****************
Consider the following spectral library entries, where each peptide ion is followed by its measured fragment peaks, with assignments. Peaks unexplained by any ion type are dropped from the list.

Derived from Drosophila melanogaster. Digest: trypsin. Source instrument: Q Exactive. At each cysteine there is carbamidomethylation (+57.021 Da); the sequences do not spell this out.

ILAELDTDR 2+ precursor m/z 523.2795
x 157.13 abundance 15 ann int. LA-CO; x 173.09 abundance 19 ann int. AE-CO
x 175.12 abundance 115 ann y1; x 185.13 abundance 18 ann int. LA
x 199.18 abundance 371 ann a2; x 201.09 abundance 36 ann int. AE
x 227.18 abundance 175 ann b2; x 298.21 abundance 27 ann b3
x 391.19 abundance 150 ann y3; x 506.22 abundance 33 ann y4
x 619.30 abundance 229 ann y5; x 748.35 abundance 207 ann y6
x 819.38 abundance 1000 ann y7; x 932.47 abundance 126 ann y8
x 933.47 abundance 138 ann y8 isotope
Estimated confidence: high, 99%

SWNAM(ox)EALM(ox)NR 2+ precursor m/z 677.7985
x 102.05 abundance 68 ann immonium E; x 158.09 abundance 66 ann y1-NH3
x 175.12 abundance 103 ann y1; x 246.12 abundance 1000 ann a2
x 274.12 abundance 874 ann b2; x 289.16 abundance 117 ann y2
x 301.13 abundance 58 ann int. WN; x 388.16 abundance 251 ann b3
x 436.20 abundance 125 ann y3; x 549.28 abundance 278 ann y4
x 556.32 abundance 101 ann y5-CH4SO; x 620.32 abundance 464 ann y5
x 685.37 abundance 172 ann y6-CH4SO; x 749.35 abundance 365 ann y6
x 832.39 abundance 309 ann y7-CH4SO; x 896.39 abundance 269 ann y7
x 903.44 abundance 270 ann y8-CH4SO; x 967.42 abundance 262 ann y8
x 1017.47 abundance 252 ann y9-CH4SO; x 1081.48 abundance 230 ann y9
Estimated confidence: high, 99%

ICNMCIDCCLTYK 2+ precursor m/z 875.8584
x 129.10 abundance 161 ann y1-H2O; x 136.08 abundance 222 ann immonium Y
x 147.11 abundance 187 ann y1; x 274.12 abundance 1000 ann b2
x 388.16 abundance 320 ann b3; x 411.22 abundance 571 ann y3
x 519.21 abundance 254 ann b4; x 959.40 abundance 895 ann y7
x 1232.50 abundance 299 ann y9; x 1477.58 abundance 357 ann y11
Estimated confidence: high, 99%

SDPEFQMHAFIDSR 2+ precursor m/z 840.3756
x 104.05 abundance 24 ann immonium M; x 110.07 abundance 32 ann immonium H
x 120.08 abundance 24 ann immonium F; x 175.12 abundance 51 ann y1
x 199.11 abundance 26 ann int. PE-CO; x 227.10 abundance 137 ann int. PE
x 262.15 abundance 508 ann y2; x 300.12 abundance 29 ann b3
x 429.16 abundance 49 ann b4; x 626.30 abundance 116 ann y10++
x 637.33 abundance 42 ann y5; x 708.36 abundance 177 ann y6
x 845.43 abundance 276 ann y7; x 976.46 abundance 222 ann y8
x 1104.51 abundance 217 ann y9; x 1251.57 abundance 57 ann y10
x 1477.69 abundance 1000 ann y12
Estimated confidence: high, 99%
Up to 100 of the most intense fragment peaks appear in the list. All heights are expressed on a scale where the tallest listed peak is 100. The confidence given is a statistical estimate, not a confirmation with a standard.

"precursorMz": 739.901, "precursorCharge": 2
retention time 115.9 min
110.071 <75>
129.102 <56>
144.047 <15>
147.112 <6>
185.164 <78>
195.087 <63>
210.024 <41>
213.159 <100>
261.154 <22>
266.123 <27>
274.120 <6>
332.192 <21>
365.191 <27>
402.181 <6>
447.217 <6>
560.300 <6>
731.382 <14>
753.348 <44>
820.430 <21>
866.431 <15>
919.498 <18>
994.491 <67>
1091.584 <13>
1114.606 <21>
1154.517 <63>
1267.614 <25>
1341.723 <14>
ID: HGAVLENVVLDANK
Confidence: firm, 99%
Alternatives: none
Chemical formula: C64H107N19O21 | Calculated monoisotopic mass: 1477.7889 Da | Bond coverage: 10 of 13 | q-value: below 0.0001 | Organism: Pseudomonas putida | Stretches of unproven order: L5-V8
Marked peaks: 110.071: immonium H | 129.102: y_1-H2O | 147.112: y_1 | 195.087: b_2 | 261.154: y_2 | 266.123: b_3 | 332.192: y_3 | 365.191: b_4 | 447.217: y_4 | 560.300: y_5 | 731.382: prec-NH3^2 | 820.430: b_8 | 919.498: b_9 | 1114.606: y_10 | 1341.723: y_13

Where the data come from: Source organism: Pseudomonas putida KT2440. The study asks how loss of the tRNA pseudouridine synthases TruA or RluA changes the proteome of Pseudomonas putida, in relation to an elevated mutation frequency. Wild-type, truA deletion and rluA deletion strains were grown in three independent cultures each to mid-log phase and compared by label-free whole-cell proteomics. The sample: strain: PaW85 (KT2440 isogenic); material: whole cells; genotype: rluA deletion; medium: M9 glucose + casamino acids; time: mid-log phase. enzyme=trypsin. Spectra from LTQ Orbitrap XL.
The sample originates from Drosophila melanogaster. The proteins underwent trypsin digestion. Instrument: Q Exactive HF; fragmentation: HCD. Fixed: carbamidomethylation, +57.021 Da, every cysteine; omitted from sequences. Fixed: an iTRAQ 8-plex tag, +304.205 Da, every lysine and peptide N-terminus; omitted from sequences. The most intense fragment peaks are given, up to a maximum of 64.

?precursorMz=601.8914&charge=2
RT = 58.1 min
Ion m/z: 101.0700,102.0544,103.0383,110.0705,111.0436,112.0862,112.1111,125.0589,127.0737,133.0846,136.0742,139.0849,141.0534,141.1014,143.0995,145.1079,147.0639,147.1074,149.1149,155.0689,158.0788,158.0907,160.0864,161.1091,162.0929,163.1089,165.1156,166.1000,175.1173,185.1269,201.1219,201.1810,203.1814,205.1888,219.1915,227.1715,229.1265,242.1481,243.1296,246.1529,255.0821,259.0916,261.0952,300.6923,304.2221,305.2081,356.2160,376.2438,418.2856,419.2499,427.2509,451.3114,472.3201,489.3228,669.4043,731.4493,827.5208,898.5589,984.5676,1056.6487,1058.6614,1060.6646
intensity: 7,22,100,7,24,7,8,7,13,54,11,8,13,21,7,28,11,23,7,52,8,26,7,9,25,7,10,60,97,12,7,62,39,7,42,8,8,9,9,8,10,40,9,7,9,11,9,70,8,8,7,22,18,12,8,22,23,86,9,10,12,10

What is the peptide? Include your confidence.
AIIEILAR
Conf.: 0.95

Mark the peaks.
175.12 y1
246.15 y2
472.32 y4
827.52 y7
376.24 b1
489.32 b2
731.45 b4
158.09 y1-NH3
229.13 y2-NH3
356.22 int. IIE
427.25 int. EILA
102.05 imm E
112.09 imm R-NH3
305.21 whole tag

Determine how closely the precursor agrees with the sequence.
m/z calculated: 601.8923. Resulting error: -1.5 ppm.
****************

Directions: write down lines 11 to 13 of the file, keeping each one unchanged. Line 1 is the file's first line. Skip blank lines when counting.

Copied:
x 933.47 abundance 138 ann y8 isotope
Estimated confidence: high, 99%

SWNAM(ox)EALM(ox)NR 2+ precursor m/z 677.7985